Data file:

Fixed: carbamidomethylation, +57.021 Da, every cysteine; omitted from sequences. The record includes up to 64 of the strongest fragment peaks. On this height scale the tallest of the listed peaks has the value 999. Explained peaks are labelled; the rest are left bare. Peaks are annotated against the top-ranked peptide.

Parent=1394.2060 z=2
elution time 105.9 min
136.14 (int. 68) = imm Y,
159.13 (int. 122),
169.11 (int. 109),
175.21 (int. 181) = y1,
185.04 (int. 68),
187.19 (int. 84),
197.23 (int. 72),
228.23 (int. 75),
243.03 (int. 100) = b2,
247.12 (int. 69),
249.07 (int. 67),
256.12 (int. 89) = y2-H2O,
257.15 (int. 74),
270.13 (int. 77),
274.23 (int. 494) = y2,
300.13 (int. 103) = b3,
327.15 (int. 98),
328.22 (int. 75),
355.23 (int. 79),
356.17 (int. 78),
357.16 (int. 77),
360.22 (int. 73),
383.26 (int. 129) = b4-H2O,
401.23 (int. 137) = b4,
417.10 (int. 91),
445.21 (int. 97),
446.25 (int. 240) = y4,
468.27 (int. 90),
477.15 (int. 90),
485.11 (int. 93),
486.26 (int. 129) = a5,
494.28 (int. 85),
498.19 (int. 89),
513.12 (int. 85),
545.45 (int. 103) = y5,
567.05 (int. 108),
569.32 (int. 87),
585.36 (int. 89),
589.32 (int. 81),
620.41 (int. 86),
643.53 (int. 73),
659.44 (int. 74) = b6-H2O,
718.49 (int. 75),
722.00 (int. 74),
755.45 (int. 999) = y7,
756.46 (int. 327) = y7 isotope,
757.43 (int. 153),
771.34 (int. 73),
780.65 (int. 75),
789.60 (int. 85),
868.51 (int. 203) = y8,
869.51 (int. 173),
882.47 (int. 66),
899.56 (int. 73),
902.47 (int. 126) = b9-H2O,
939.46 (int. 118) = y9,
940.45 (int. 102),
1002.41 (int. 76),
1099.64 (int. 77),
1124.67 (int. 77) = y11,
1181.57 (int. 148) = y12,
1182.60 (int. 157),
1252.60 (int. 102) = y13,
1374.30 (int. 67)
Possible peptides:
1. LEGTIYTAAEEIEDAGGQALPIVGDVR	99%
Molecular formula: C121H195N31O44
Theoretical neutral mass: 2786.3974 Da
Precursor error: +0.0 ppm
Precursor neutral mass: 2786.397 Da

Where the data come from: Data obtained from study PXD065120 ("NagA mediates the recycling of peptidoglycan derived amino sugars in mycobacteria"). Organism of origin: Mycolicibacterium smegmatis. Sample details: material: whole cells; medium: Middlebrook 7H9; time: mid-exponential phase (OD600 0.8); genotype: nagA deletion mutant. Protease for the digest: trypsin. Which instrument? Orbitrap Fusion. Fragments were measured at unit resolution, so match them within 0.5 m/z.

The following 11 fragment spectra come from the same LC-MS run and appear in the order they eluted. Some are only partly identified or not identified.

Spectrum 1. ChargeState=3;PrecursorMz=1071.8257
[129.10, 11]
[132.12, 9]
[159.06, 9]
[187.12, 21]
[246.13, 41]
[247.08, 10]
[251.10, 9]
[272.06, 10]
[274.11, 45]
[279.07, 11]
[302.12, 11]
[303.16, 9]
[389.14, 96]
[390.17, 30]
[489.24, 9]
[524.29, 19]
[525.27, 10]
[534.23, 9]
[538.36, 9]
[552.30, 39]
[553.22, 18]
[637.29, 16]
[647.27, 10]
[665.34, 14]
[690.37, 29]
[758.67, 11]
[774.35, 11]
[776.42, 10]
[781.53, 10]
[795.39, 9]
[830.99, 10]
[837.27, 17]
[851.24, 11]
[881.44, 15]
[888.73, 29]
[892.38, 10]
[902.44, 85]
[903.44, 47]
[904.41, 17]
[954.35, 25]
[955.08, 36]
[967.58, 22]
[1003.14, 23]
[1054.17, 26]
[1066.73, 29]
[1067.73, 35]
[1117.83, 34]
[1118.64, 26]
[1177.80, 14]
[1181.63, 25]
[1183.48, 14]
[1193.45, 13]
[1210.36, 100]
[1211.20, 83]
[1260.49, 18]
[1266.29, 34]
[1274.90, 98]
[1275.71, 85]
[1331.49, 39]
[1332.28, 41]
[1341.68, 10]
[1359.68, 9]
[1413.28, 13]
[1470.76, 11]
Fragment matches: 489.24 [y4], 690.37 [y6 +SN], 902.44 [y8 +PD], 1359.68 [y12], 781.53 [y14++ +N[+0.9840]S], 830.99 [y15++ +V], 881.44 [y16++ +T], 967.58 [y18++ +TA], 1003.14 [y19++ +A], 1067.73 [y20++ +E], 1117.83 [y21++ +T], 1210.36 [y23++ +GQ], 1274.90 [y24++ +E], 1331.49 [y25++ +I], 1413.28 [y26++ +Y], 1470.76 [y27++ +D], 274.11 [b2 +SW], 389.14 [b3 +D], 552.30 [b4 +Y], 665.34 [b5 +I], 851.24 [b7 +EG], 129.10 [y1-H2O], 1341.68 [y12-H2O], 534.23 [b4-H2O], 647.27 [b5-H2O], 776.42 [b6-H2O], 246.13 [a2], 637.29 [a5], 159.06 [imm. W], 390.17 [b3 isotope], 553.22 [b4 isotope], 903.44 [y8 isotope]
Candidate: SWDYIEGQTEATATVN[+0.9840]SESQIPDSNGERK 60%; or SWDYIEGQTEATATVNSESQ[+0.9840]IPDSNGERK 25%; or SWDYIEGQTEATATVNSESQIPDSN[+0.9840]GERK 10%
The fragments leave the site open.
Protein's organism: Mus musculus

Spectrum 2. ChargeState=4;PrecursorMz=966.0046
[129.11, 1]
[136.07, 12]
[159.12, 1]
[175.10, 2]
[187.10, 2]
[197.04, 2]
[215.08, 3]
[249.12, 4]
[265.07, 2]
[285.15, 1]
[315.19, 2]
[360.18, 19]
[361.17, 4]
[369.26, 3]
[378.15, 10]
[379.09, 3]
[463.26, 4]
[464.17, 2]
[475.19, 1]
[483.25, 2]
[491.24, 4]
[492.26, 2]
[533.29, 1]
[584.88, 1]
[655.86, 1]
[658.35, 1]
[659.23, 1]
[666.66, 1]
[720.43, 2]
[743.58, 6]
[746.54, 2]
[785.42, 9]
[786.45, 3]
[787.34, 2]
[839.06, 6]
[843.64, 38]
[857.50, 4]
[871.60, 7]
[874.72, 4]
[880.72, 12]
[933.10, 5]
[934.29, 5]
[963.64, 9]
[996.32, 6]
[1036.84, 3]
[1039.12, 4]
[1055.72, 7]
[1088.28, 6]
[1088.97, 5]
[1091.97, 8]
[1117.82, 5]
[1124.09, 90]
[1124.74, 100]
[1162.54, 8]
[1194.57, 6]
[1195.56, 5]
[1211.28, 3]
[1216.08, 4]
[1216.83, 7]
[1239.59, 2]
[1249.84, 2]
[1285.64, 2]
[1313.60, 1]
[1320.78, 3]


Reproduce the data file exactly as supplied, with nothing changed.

Fixed: carbamidomethylation, +57.021 Da, every cysteine; omitted from sequences. The record includes up to 64 of the strongest fragment peaks. On this height scale the tallest of the listed peaks has the value 999. Explained peaks are labelled; the rest are left bare. Peaks are annotated against the top-ranked peptide.

Parent=1394.2060 z=2
elution time 105.9 min
136.14 (int. 68) = imm Y,
159.13 (int. 122),
169.11 (int. 109),
175.21 (int. 181) = y1,
185.04 (int. 68),
187.19 (int. 84),
197.23 (int. 72),
228.23 (int. 75),
243.03 (int. 100) = b2,
247.12 (int. 69),
249.07 (int. 67),
256.12 (int. 89) = y2-H2O,
257.15 (int. 74),
270.13 (int. 77),
274.23 (int. 494) = y2,
300.13 (int. 103) = b3,
327.15 (int. 98),
328.22 (int. 75),
355.23 (int. 79),
356.17 (int. 78),
357.16 (int. 77),
360.22 (int. 73),
383.26 (int. 129) = b4-H2O,
401.23 (int. 137) = b4,
417.10 (int. 91),
445.21 (int. 97),
446.25 (int. 240) = y4,
468.27 (int. 90),
477.15 (int. 90),
485.11 (int. 93),
486.26 (int. 129) = a5,
494.28 (int. 85),
498.19 (int. 89),
513.12 (int. 85),
545.45 (int. 103) = y5,
567.05 (int. 108),
569.32 (int. 87),
585.36 (int. 89),
589.32 (int. 81),
620.41 (int. 86),
643.53 (int. 73),
659.44 (int. 74) = b6-H2O,
718.49 (int. 75),
722.00 (int. 74),
755.45 (int. 999) = y7,
756.46 (int. 327) = y7 isotope,
757.43 (int. 153),
771.34 (int. 73),
780.65 (int. 75),
789.60 (int. 85),
868.51 (int. 203) = y8,
869.51 (int. 173),
882.47 (int. 66),
899.56 (int. 73),
902.47 (int. 126) = b9-H2O,
939.46 (int. 118) = y9,
940.45 (int. 102),
1002.41 (int. 76),
1099.64 (int. 77),
1124.67 (int. 77) = y11,
1181.57 (int. 148) = y12,
1182.60 (int. 157),
1252.60 (int. 102) = y13,
1374.30 (int. 67)
Possible peptides:
1. LEGTIYTAAEEIEDAGGQALPIVGDVR	99%
Molecular formula: C121H195N31O44
Theoretical neutral mass: 2786.3974 Da
Precursor error: +0.0 ppm
Precursor neutral mass: 2786.397 Da

Where the data come from: Data obtained from study PXD065120 ("NagA mediates the recycling of peptidoglycan derived amino sugars in mycobacteria"). Organism of origin: Mycolicibacterium smegmatis. Sample details: material: whole cells; medium: Middlebrook 7H9; time: mid-exponential phase (OD600 0.8); genotype: nagA deletion mutant. Protease for the digest: trypsin. Which instrument? Orbitrap Fusion. Fragments were measured at unit resolution, so match them within 0.5 m/z.

The following 11 fragment spectra come from the same LC-MS run and appear in the order they eluted. Some are only partly identified or not identified.

Spectrum 1. ChargeState=3;PrecursorMz=1071.8257
[129.10, 11]
[132.12, 9]
[159.06, 9]
[187.12, 21]
[246.13, 41]
[247.08, 10]
[251.10, 9]
[272.06, 10]
[274.11, 45]
[279.07, 11]
[302.12, 11]
[303.16, 9]
[389.14, 96]
[390.17, 30]
[489.24, 9]
[524.29, 19]
[525.27, 10]
[534.23, 9]
[538.36, 9]
[552.30, 39]
[553.22, 18]
[637.29, 16]
[647.27, 10]
[665.34, 14]
[690.37, 29]
[758.67, 11]
[774.35, 11]
[776.42, 10]
[781.53, 10]
[795.39, 9]
[830.99, 10]
[837.27, 17]
[851.24, 11]
[881.44, 15]
[888.73, 29]
[892.38, 10]
[902.44, 85]
[903.44, 47]
[904.41, 17]
[954.35, 25]
[955.08, 36]
[967.58, 22]
[1003.14, 23]
[1054.17, 26]
[1066.73, 29]
[1067.73, 35]
[1117.83, 34]
[1118.64, 26]
[1177.80, 14]
[1181.63, 25]
[1183.48, 14]
[1193.45, 13]
[1210.36, 100]
[1211.20, 83]
[1260.49, 18]
[1266.29, 34]
[1274.90, 98]
[1275.71, 85]
[1331.49, 39]
[1332.28, 41]
[1341.68, 10]
[1359.68, 9]
[1413.28, 13]
[1470.76, 11]
Fragment matches: 489.24 [y4], 690.37 [y6 +SN], 902.44 [y8 +PD], 1359.68 [y12], 781.53 [y14++ +N[+0.9840]S], 830.99 [y15++ +V], 881.44 [y16++ +T], 967.58 [y18++ +TA], 1003.14 [y19++ +A], 1067.73 [y20++ +E], 1117.83 [y21++ +T], 1210.36 [y23++ +GQ], 1274.90 [y24++ +E], 1331.49 [y25++ +I], 1413.28 [y26++ +Y], 1470.76 [y27++ +D], 274.11 [b2 +SW], 389.14 [b3 +D], 552.30 [b4 +Y], 665.34 [b5 +I], 851.24 [b7 +EG], 129.10 [y1-H2O], 1341.68 [y12-H2O], 534.23 [b4-H2O], 647.27 [b5-H2O], 776.42 [b6-H2O], 246.13 [a2], 637.29 [a5], 159.06 [imm. W], 390.17 [b3 isotope], 553.22 [b4 isotope], 903.44 [y8 isotope]
Candidate: SWDYIEGQTEATATVN[+0.9840]SESQIPDSNGERK 60%; or SWDYIEGQTEATATVNSESQ[+0.9840]IPDSNGERK 25%; or SWDYIEGQTEATATVNSESQIPDSN[+0.9840]GERK 10%
The fragments leave the site open.
Protein's organism: Mus musculus

Spectrum 2. ChargeState=4;PrecursorMz=966.0046
[129.11, 1]
[136.07, 12]
[159.12, 1]
[175.10, 2]
[187.10, 2]
[197.04, 2]
[215.08, 3]
[249.12, 4]
[265.07, 2]
[285.15, 1]
[315.19, 2]
[360.18, 19]
[361.17, 4]
[369.26, 3]
[378.15, 10]
[379.09, 3]
[463.26, 4]
[464.17, 2]
[475.19, 1]
[483.25, 2]
[491.24, 4]
[492.26, 2]
[533.29, 1]
[584.88, 1]
[655.86, 1]
[658.35, 1]
[659.23, 1]
[666.66, 1]
[720.43, 2]
[743.58, 6]
[746.54, 2]
[785.42, 9]
[786.45, 3]
[787.34, 2]
[839.06, 6]
[843.64, 38]
[857.50, 4]
[871.60, 7]
[874.72, 4]
[880.72, 12]
[933.10, 5]
[934.29, 5]
[963.64, 9]
[996.32, 6]
[1036.84, 3]
[1039.12, 4]
[1055.72, 7]
[1088.28, 6]
[1088.97, 5]
[1091.97, 8]
[1117.82, 5]
[1124.09, 90]
[1124.74, 100]
[1162.54, 8]
[1194.57, 6]
[1195.56, 5]
[1211.28, 3]
[1216.08, 4]
[1216.83, 7]
[1239.59, 2]
[1249.84, 2]
[1285.64, 2]
[1313.60, 1]
[1320.78, 3]